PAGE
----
Wastewater Forum Archive


Meeting 24th November 2010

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This was the Forum’s 42nd meeting. It was held in the Boardroom of the Chartered Institution of Water & Environmental Management (CIWEM) in London. Members of CIWEM’s Wastewater Management Panel joined the Forum for the technical presentations and discussion.

Members of the Forum exchanged information about their research activities. A strength of the Forum is that members have a wide range of experience and an initiative or innovation that might seem valuable to some members might trigger concerns about undesirable unintended consequences from others. The European Commission’s latest working document on revision of the sludge directive was of great concern because the limit values do not appear to be related to risk to any receptors. The values for soils were of particular concern because large areas of European soils exceed these limits because of the naturally occurring concentrations. England and Wales has a comprehensive geochemical atlas of soils sample on a 5 km grid1 as Table 1 shows, a large proportion of soils exceed the Working Document’s suggested limit value. This would be acceptable if there would be a risk if the values were exceeded but that is not the case, the values derive from a soil survey in another Member State and what happens to be in those soils. If these values were adopted, it would merely preclude the possibility of completing the phosphate cycle through biosolids recycling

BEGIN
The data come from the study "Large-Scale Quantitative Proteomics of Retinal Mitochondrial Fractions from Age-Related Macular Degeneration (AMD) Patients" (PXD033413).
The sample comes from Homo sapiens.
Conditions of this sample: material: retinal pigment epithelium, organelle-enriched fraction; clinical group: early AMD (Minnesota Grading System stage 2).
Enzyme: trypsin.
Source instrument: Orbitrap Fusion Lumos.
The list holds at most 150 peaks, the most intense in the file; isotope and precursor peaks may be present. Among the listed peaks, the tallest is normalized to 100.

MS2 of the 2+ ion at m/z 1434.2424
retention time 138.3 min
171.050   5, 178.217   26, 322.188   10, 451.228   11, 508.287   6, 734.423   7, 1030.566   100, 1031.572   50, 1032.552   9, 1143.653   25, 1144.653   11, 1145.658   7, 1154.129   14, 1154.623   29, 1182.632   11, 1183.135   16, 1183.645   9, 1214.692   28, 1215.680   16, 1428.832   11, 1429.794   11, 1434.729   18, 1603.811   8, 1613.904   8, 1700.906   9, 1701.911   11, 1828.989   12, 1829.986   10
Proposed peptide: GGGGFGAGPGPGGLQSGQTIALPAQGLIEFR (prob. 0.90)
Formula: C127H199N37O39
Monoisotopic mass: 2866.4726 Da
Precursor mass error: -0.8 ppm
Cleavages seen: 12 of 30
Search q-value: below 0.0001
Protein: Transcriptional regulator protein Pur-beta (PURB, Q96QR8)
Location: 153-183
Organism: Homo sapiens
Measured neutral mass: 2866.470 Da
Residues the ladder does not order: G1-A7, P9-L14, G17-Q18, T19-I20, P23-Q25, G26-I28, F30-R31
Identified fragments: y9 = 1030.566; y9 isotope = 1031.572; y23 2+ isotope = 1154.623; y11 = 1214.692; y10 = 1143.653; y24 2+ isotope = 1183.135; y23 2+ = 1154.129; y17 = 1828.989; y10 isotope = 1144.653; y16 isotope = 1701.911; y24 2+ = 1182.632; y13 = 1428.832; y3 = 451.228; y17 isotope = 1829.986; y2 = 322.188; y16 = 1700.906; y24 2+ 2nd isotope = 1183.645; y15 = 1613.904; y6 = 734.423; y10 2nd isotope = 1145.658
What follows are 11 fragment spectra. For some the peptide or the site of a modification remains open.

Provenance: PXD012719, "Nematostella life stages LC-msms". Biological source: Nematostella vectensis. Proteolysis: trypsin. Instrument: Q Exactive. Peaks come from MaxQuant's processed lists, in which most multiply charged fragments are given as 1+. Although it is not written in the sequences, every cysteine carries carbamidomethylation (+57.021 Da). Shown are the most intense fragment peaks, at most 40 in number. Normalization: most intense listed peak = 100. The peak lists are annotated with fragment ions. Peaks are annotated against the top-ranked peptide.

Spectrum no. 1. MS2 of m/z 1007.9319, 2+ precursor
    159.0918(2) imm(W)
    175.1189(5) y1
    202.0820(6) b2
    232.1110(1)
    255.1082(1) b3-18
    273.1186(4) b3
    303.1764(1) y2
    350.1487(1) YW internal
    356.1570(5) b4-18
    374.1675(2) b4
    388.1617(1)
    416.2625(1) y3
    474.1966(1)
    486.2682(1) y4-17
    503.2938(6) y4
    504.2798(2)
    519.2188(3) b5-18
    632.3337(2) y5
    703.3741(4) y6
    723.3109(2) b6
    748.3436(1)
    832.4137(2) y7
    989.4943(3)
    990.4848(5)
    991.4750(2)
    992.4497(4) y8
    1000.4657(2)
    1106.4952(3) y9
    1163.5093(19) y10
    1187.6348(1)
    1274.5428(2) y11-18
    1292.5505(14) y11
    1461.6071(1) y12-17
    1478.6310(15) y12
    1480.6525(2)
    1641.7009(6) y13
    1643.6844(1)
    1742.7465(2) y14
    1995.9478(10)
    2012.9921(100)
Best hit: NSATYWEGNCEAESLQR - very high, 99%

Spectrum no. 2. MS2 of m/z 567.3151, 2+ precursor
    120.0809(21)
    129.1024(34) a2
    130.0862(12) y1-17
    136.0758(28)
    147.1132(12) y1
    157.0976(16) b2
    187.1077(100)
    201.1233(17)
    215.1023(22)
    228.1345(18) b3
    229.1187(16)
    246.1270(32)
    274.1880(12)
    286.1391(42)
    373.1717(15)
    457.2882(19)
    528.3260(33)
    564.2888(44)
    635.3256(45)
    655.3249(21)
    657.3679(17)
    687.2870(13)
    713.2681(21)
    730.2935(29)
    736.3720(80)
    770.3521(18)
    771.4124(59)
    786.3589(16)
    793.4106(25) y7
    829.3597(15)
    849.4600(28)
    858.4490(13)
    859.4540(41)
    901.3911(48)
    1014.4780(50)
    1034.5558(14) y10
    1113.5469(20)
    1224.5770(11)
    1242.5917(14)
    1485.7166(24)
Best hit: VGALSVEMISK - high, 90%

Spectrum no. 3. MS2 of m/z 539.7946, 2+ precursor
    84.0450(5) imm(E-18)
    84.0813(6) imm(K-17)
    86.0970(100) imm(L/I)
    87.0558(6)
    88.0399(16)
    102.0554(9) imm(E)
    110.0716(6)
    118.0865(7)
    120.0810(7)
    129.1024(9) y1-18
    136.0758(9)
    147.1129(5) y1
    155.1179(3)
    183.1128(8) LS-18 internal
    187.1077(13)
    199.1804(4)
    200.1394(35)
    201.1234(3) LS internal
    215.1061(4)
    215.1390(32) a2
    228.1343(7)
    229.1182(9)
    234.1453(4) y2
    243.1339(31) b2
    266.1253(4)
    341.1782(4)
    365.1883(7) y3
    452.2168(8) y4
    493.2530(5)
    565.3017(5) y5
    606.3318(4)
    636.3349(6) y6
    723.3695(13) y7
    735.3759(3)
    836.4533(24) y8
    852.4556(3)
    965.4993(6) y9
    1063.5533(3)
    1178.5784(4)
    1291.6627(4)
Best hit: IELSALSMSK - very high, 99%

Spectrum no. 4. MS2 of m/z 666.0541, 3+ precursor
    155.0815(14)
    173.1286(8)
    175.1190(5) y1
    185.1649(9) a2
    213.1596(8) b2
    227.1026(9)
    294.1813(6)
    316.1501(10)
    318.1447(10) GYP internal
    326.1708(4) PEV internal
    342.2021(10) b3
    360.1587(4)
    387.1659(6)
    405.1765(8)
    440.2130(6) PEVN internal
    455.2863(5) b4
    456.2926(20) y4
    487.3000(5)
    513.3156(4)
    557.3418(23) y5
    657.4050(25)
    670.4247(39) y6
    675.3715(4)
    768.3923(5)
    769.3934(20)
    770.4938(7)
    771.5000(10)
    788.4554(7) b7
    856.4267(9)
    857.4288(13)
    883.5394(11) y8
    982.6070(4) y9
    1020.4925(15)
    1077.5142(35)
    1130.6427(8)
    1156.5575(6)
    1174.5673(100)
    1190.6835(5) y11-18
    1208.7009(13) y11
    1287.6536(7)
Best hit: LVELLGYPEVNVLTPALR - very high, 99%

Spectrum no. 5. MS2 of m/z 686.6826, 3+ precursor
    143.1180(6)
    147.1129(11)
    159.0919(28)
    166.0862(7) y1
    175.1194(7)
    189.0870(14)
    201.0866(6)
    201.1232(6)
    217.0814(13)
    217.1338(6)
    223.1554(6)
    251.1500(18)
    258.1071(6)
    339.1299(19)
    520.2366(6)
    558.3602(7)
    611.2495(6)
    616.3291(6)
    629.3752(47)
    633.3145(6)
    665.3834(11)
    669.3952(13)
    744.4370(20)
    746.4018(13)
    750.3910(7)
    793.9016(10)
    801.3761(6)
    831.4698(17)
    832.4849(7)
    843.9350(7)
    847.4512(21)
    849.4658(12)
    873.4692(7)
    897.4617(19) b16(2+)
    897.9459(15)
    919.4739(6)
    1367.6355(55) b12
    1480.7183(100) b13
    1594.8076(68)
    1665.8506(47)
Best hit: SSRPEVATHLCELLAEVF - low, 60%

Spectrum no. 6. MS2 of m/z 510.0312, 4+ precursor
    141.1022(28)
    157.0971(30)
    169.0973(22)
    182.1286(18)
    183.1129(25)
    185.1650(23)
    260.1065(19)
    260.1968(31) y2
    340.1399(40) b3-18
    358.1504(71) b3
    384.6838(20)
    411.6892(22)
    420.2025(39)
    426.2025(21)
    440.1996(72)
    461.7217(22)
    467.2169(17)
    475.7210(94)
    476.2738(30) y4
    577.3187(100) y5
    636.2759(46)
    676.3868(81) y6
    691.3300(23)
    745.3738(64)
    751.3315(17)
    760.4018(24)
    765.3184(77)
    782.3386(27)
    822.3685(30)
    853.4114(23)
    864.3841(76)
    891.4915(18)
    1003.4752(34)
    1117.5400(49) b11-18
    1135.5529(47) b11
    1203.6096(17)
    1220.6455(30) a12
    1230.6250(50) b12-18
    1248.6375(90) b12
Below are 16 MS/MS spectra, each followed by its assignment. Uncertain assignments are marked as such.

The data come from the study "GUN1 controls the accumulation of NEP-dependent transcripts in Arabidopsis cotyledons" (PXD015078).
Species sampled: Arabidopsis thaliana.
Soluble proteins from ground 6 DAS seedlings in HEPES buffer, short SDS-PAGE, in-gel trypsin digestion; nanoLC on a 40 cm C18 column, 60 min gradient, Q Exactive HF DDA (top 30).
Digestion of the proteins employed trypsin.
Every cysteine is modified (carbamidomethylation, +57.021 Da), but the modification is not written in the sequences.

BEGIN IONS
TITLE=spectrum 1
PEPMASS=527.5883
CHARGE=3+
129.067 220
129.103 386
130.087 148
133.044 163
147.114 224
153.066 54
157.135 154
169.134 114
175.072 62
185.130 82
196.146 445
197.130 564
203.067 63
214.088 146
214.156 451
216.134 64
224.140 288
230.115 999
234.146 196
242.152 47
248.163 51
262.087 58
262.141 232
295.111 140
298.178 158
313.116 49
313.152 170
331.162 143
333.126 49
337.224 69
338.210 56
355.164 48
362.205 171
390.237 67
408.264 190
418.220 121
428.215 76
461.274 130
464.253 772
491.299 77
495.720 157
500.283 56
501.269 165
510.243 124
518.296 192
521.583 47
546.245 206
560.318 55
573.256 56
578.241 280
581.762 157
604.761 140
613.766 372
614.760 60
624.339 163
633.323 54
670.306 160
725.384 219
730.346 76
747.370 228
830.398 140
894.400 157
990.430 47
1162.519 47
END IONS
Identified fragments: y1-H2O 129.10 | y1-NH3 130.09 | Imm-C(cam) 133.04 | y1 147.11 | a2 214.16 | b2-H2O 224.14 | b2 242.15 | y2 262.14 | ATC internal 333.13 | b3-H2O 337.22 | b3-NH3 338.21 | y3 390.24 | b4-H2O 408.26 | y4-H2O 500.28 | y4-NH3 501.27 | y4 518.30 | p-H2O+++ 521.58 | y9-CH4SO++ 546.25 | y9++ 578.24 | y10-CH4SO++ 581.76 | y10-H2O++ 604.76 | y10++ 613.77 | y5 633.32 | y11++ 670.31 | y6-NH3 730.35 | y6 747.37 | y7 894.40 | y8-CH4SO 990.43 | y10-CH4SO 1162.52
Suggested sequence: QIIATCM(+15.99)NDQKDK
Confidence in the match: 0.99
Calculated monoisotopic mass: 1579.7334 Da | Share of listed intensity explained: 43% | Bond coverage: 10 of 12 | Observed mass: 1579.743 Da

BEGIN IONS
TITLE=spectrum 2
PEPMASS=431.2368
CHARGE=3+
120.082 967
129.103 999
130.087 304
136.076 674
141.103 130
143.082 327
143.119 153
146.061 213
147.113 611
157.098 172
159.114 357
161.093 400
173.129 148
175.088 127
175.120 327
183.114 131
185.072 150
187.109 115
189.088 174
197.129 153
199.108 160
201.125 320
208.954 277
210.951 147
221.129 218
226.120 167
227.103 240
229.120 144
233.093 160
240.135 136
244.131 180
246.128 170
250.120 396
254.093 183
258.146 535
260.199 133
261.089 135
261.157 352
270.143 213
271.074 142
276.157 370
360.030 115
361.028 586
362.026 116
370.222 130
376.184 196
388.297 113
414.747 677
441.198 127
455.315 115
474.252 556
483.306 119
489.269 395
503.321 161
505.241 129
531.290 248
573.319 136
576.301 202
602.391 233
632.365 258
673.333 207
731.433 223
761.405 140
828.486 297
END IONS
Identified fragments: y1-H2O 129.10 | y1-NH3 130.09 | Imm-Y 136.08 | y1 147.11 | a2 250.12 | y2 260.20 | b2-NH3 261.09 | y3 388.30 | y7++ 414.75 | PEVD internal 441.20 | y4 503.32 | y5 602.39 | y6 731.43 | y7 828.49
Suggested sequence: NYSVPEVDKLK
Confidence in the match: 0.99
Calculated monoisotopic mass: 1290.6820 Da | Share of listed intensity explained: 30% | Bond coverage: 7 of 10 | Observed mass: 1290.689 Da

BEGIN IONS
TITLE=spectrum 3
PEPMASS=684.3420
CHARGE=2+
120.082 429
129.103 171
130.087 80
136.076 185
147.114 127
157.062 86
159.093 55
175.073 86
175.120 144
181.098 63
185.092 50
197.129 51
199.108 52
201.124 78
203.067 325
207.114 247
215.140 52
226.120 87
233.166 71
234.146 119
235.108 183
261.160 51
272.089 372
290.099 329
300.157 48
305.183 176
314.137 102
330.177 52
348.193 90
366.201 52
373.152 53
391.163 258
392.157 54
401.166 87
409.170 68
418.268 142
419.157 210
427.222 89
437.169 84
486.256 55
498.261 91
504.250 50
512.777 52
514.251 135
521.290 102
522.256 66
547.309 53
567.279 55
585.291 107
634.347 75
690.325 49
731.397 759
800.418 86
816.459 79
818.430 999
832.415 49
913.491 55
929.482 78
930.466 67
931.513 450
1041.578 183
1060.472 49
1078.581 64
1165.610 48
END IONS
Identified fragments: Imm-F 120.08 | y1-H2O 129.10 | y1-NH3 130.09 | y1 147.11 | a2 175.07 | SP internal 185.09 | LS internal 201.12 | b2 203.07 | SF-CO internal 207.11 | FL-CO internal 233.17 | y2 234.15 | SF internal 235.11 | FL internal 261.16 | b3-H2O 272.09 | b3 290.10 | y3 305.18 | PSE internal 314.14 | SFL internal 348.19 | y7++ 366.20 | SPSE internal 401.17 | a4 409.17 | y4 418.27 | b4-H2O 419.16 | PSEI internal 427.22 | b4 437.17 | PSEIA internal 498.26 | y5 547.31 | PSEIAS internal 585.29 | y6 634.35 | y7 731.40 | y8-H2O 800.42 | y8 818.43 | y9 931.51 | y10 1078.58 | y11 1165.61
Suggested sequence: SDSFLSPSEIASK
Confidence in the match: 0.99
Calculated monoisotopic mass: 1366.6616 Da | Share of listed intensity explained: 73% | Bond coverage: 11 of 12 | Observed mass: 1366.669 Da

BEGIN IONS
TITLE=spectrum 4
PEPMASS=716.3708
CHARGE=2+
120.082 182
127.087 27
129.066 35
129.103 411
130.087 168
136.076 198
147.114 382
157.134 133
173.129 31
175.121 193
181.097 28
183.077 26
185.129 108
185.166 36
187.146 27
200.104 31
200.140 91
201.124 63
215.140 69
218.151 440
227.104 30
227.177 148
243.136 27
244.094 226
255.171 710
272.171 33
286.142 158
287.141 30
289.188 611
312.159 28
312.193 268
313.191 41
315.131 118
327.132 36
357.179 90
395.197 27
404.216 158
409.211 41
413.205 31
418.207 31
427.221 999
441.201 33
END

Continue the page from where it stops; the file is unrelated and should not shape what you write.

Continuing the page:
1 McGrath, S.P. and Loveland, P. J. (1992) The soil geochemical atlas of England and wales. Chapman & Hall, London.